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Wednesday, October 26, 2005

Is It Time to Scrap the Food-Aid System?

When we read about famines, our first reaction is to want to send food. Most of us are caring people who are deeply disturbed by the continuing famine in some areas of the world. At the same time, when famines recur at frequent intervals and when we despair about whether the famines will ever become a thing of the past, it is time to question the way food-aid is delivered.

"The food-aid equation actually hurts Africa more than it helps," says economist James Shikwati, director of the Inter Region Economic Network in Nairobi, Kenya. "If it was helping," he says, "the problem would be solved by now." In fact, he sees it as fundamentally unethical. "You can't say you're helping people if you're not helping them" break the cycle of famine. African politicians use hunger as a tool to gain votes, he says. Western relief agencies use it to fund-raise. This creates a "manna mentality" where Africans wait for bread "to drop from heaven." And once again, the system faces a major test in southern Africa, where 12 million people are reportedly on the verge of hunger.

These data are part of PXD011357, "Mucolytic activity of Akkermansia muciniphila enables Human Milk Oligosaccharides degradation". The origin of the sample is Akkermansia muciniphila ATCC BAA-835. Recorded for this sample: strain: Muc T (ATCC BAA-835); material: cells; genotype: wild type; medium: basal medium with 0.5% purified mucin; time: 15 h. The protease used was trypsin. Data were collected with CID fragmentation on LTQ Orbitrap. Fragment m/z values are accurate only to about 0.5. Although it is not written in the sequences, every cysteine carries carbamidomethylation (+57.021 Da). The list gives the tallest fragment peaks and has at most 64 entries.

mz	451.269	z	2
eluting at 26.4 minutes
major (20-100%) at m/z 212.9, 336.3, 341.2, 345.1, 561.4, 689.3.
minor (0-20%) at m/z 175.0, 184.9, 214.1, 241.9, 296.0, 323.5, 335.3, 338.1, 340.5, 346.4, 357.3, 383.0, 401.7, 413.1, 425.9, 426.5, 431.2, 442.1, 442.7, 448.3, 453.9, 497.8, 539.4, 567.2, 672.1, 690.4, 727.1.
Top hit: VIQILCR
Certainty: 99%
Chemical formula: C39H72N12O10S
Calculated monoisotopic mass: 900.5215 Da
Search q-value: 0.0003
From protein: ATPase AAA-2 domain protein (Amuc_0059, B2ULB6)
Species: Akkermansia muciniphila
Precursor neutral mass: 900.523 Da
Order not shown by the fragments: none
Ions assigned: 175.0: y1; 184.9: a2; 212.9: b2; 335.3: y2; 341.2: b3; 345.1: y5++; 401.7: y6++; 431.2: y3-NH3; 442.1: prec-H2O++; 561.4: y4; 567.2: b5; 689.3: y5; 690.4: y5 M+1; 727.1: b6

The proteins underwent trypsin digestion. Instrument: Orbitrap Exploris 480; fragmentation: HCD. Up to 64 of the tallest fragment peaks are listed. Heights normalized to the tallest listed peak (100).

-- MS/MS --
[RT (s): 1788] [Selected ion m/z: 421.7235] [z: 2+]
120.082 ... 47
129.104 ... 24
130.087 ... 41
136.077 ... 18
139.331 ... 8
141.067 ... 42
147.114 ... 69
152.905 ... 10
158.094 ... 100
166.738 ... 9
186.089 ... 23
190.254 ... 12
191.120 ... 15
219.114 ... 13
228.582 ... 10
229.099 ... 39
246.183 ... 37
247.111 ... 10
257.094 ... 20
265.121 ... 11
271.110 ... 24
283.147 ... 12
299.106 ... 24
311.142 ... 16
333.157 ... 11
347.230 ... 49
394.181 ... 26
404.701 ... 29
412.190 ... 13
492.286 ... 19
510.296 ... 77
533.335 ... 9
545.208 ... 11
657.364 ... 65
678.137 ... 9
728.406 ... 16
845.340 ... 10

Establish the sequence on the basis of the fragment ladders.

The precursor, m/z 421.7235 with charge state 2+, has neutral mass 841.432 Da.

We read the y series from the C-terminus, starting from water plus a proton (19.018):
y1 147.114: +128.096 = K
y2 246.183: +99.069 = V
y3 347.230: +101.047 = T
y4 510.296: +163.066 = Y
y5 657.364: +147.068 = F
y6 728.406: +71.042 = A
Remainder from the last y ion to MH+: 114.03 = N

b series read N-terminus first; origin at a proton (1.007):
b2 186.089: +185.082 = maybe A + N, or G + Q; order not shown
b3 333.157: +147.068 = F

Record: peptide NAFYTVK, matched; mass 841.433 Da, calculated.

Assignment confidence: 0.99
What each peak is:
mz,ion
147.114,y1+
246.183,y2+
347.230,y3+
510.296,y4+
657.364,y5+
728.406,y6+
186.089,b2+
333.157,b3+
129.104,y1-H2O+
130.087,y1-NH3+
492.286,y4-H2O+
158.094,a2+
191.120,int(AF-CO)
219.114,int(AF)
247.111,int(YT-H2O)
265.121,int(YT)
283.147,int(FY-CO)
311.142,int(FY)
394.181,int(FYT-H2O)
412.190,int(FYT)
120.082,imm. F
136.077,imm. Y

How long will it take for people to realize that raising the height of the social safety net affects people's incentives? Why produce food if others will provide it? Why produce food if others are going to undercut and depress the prices I might receive?
More people need to see this movie:
. . . . . .
[Why is this fabulous, meaningful movie not available on DVD???]
[thanks to Jack for the link]

Posted by EclectEcon on October 26, 2005 | Permalink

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Comments

I agree that food aid is often more detrimental.
An example would be North Korea, where Canadian food is often shipped with no strings attached - such as a consideration of why there is so much continuing famine in North Korea. (Or why citizens are kept in the dark about it and then forced to the country to work).

Posted by: Charlotte | 2005-10-26 10:30:51 PM


Reading "the road to hell" changed my outlook on poverty relief in the 3rd world. I can't look at "feed the children" the same since.

Posted by: Half Canadian | 2005-10-27 1:07:55 PM


This is a rough call, because it is not helpful in the long term. And it is unhelpful in sooooooo many ways. The problem is allowing tens or hundreds or thousands of innocent people starve to death to stop the abuse. How does one actually do that? What justification can there be, particularly for a Christian, to just turn your face away and sacrifice the living for the benifit of some future generation?

Mont D. Law

Posted by: mdl | 2005-10-28 6:17:35 PM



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